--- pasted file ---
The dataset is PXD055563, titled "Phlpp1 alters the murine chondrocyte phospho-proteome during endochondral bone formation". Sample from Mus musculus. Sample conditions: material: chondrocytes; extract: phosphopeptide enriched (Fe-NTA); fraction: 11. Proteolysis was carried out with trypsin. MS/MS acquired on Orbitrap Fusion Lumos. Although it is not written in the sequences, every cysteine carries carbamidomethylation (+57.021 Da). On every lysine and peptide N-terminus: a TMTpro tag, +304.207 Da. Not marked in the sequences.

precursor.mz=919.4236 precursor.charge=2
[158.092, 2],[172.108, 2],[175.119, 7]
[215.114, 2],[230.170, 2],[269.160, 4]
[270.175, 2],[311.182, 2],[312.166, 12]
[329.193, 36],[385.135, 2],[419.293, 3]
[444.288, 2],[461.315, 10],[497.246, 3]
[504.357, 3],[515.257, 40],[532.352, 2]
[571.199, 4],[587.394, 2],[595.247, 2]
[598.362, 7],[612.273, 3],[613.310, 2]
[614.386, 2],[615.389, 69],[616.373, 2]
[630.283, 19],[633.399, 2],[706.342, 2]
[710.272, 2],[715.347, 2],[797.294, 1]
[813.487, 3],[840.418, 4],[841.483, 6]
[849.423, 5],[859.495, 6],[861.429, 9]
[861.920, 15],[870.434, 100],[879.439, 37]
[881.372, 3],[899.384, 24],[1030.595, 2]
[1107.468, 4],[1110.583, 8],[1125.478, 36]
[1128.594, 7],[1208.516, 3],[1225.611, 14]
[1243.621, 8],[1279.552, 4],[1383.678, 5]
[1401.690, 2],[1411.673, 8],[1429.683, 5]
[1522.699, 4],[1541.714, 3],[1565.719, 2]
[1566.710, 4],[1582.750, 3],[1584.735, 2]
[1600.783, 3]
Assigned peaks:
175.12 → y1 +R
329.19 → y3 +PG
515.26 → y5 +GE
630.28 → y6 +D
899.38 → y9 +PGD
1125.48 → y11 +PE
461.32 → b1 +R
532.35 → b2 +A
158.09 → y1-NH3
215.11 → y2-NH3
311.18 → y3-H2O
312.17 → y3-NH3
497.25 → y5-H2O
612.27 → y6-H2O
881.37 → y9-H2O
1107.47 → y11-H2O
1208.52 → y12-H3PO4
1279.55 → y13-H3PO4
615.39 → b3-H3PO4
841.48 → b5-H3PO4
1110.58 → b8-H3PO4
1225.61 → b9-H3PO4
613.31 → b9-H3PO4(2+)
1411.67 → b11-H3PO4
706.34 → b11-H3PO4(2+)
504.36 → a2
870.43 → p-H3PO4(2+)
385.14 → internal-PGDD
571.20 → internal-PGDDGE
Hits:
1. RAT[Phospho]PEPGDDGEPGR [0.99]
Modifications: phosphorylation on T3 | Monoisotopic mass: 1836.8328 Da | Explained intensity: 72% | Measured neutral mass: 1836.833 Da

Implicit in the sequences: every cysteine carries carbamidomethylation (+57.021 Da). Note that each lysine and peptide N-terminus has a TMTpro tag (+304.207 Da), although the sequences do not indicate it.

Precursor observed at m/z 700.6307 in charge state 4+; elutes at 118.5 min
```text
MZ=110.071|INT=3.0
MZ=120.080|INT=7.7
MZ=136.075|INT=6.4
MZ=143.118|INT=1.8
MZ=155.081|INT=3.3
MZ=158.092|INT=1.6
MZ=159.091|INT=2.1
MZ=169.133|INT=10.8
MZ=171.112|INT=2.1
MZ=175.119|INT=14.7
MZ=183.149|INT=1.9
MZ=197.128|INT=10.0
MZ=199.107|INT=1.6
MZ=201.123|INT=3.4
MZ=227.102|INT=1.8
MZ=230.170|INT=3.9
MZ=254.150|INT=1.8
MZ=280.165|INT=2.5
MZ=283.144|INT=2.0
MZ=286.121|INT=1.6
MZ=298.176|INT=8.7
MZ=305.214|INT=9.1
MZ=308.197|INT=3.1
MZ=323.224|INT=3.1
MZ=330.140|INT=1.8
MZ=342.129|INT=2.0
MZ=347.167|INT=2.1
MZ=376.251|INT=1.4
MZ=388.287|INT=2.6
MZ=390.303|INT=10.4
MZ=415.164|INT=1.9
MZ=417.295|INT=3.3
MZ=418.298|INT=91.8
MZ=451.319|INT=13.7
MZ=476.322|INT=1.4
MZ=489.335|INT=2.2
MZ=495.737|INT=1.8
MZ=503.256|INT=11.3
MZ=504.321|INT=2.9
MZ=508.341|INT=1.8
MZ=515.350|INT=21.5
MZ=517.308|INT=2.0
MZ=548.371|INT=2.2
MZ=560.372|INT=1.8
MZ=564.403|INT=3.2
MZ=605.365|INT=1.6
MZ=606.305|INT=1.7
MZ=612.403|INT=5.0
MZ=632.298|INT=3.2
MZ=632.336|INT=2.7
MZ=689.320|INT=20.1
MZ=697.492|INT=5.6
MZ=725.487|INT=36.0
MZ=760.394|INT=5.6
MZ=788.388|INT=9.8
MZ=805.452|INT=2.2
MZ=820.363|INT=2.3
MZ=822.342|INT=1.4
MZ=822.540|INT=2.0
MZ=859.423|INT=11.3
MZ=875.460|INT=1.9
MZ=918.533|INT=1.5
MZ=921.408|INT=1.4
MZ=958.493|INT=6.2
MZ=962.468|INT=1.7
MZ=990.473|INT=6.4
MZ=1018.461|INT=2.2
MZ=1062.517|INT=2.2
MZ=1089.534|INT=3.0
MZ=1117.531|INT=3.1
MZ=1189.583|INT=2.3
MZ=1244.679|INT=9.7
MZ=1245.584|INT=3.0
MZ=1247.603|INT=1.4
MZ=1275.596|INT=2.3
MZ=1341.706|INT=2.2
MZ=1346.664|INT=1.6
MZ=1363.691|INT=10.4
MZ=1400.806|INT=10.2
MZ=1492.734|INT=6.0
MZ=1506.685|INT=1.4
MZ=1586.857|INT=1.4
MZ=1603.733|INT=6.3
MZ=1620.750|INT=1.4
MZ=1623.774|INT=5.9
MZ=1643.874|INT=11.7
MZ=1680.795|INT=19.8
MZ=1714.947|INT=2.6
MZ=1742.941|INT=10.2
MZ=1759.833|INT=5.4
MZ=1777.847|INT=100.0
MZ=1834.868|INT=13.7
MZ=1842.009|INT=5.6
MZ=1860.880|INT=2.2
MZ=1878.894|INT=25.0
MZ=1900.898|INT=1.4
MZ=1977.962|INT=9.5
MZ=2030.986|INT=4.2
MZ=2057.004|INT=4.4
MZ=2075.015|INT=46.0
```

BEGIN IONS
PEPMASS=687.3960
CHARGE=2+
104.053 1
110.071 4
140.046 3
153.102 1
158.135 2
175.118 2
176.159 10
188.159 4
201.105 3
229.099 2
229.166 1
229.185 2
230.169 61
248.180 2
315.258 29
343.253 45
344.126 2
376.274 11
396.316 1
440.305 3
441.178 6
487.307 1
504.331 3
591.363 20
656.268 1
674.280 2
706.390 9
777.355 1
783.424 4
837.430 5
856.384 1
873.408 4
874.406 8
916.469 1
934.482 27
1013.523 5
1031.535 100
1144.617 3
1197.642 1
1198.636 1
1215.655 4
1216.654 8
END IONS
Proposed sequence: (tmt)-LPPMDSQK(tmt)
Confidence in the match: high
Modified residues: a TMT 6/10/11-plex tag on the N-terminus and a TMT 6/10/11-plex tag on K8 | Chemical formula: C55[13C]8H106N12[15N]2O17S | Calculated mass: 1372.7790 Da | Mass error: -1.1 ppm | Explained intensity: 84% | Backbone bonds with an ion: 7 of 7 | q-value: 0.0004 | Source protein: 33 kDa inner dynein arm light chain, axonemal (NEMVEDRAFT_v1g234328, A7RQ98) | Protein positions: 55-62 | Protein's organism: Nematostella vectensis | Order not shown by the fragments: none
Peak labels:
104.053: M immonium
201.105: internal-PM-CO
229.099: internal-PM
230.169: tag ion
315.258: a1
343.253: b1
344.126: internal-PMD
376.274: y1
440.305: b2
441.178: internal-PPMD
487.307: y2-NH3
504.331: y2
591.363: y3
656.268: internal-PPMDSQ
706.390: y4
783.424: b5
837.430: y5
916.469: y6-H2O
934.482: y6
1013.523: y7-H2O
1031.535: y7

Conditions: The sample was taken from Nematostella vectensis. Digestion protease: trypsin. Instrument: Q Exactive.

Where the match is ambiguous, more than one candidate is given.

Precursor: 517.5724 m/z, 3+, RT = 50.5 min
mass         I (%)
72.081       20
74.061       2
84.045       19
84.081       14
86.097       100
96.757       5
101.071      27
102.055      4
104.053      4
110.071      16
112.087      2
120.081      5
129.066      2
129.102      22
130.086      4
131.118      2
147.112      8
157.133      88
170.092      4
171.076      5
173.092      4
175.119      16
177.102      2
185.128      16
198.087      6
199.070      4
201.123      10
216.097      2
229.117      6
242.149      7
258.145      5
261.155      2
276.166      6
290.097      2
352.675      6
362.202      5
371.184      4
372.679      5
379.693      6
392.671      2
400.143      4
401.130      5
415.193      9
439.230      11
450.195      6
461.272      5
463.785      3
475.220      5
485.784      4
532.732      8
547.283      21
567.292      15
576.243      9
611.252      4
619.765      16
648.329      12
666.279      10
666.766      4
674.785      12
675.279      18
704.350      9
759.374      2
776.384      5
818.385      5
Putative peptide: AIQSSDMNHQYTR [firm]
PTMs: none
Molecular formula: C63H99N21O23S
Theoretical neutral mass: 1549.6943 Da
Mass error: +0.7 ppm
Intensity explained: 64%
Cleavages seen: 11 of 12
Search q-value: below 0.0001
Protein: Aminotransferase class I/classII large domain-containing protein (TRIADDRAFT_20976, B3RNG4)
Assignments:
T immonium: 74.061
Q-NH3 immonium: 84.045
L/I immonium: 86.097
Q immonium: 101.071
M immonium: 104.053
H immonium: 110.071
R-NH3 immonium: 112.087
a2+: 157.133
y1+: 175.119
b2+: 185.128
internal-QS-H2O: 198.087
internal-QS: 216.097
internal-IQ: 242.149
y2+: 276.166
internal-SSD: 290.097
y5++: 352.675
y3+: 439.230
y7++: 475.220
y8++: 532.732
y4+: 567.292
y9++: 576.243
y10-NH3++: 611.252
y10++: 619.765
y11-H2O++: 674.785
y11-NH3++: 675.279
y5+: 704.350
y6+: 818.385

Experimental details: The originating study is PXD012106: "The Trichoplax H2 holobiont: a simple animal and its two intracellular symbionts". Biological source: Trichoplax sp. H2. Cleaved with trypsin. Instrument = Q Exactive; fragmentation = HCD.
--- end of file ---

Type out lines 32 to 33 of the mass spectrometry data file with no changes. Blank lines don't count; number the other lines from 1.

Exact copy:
461.32 → b1 +R
532.35 → b2 +A